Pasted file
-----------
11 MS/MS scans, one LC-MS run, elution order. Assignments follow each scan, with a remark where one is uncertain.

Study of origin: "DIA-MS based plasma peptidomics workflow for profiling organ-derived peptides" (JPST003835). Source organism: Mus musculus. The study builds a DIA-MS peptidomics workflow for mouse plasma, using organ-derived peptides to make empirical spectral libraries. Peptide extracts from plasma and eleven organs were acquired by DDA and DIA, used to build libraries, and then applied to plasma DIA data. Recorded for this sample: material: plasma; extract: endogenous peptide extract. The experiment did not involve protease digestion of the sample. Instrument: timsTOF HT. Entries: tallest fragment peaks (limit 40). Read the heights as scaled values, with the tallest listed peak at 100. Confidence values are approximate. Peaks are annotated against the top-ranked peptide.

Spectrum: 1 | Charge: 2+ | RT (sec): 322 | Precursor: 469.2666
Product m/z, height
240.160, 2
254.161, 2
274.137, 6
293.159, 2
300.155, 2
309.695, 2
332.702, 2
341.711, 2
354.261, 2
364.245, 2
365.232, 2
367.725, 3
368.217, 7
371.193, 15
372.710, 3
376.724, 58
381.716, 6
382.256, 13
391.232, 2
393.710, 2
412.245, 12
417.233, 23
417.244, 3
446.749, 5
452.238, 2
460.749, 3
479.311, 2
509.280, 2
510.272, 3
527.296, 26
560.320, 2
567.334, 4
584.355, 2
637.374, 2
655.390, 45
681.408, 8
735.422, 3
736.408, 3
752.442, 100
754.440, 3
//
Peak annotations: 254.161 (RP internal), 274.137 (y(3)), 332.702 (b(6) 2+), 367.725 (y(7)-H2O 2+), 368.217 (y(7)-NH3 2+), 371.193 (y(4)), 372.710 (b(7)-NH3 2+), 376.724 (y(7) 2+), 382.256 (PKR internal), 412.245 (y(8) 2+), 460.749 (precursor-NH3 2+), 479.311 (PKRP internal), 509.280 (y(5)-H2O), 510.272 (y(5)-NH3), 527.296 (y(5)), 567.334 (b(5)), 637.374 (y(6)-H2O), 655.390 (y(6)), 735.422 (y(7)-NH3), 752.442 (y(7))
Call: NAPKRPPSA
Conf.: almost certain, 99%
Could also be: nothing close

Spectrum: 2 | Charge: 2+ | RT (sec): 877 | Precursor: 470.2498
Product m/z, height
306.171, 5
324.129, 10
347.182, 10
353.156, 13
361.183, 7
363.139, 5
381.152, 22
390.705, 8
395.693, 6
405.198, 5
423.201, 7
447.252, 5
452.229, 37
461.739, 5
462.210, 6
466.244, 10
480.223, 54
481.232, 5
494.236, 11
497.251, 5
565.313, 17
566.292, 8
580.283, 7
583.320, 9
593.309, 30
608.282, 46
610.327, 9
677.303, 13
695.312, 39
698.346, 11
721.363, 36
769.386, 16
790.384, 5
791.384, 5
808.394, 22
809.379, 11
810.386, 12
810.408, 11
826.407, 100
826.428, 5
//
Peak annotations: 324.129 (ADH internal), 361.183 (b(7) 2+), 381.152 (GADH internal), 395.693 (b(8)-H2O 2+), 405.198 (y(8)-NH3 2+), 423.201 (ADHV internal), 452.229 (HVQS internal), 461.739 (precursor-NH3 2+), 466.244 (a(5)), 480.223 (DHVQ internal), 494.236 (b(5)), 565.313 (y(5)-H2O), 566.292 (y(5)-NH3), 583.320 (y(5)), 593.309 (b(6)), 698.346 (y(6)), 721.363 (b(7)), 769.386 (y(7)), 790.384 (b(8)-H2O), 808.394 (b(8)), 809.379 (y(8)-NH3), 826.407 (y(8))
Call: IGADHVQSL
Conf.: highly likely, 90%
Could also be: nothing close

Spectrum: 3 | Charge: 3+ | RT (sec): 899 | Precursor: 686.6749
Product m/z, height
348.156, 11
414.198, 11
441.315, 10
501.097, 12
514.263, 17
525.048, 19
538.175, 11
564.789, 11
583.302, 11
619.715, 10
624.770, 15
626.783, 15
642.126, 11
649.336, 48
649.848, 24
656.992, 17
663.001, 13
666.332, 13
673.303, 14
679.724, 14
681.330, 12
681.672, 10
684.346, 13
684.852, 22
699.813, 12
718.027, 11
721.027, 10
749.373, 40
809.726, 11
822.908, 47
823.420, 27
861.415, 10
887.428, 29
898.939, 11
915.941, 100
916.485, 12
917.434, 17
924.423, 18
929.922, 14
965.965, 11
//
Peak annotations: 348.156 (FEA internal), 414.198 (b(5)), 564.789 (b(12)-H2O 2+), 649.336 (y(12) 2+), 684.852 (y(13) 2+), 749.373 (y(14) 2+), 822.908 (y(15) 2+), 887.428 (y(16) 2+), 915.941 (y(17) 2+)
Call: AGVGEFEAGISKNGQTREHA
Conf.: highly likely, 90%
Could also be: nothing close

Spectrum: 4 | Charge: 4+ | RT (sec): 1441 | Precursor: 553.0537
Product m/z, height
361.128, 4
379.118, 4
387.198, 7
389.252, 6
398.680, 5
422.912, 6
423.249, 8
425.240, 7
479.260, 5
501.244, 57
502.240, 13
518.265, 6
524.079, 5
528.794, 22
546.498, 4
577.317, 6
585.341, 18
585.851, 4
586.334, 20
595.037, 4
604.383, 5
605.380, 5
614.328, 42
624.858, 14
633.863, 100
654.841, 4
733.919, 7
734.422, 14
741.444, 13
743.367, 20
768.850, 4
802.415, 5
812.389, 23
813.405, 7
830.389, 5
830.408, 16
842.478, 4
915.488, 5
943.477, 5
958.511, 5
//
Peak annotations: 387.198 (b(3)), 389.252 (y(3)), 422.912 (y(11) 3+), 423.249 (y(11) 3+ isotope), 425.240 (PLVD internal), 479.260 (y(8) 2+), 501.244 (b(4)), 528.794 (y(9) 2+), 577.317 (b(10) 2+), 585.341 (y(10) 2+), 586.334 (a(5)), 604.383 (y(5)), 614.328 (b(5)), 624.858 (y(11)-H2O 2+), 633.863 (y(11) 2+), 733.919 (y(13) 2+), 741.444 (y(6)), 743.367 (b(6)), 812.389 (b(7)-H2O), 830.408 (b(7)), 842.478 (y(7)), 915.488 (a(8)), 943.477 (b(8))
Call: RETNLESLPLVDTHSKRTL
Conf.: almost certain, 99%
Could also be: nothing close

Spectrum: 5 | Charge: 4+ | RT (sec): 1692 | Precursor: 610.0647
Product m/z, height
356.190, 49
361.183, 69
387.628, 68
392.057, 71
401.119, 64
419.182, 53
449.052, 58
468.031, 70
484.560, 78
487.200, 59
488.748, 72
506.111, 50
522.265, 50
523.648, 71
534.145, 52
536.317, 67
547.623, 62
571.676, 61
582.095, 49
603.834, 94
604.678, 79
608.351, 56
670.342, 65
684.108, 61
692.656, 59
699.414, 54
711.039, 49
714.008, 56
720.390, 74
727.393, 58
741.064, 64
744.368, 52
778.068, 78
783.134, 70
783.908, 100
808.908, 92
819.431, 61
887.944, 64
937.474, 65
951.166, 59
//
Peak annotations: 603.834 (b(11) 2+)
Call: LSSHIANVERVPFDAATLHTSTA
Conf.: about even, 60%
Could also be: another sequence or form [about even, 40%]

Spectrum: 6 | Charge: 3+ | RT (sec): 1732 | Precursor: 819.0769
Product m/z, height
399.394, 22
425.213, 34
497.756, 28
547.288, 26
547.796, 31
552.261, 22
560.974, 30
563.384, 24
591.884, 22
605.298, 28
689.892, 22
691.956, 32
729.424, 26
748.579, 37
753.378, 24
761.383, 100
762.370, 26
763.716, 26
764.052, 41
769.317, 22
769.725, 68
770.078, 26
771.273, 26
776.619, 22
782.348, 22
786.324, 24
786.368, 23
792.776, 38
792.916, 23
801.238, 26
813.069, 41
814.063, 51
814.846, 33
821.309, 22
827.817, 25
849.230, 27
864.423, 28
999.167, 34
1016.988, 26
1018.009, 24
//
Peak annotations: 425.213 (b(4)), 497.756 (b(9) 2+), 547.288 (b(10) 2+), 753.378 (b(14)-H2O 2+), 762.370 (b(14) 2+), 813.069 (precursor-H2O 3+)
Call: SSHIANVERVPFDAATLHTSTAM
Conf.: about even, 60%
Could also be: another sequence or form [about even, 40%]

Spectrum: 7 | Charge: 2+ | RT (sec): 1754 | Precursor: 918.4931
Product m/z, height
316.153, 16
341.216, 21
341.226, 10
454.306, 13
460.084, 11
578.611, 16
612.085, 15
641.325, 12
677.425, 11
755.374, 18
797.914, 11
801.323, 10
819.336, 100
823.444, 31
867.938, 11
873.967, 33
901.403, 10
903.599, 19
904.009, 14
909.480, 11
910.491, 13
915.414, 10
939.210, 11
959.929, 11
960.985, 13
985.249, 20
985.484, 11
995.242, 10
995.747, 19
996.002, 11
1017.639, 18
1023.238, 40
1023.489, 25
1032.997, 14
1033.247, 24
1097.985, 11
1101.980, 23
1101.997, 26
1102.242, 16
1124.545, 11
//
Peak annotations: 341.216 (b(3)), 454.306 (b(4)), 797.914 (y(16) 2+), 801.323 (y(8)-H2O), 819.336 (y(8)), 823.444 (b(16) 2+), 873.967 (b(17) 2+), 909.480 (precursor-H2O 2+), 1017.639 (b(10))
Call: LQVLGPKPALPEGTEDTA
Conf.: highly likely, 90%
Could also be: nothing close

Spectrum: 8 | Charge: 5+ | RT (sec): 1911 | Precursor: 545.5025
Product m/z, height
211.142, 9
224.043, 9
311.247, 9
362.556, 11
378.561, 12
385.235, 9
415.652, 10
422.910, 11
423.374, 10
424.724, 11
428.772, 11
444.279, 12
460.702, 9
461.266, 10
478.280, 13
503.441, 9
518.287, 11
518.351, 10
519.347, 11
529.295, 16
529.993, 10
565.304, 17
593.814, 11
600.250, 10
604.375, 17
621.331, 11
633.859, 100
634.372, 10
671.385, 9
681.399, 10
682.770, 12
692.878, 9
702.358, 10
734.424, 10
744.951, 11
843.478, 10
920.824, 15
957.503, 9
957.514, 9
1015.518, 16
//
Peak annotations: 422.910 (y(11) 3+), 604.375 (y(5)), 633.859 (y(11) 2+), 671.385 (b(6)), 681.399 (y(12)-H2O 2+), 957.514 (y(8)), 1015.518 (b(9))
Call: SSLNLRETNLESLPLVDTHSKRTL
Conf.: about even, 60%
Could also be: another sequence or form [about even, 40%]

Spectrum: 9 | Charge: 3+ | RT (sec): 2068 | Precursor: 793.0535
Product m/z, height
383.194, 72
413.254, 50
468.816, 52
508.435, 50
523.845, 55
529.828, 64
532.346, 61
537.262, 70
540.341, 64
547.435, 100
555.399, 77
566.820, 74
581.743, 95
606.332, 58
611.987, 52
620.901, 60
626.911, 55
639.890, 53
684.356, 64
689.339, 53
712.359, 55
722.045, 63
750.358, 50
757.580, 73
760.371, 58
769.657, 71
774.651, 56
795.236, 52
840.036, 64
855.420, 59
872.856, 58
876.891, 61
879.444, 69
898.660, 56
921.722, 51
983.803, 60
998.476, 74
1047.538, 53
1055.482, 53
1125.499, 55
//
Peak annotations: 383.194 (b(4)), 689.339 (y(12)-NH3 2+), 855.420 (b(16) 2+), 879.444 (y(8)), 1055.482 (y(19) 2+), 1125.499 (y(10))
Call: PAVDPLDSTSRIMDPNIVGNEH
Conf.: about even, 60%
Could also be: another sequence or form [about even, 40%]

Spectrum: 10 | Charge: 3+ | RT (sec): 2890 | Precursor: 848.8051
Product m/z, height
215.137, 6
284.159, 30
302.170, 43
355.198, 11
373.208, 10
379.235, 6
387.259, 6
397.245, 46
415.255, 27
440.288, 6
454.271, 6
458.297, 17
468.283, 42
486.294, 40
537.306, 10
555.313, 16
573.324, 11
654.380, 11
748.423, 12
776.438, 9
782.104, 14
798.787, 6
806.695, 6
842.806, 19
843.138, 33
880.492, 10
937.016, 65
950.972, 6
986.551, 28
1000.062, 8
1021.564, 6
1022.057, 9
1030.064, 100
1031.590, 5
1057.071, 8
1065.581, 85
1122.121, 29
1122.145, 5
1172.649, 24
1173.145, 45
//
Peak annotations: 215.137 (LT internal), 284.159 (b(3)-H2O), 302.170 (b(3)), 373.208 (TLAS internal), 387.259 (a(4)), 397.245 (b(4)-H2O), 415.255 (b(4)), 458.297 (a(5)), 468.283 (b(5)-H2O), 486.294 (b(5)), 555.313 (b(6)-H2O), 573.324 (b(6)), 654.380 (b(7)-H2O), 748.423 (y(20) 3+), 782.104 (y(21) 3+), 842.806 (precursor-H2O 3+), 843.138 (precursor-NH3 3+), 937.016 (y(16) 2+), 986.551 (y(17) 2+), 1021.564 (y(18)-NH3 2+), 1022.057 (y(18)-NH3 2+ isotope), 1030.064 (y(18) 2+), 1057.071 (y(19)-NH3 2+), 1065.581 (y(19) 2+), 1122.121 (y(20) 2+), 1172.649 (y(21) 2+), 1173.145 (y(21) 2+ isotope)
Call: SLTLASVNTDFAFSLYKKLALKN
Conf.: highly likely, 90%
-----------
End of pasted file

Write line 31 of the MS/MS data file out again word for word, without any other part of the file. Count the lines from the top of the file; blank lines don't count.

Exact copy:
479.311, 2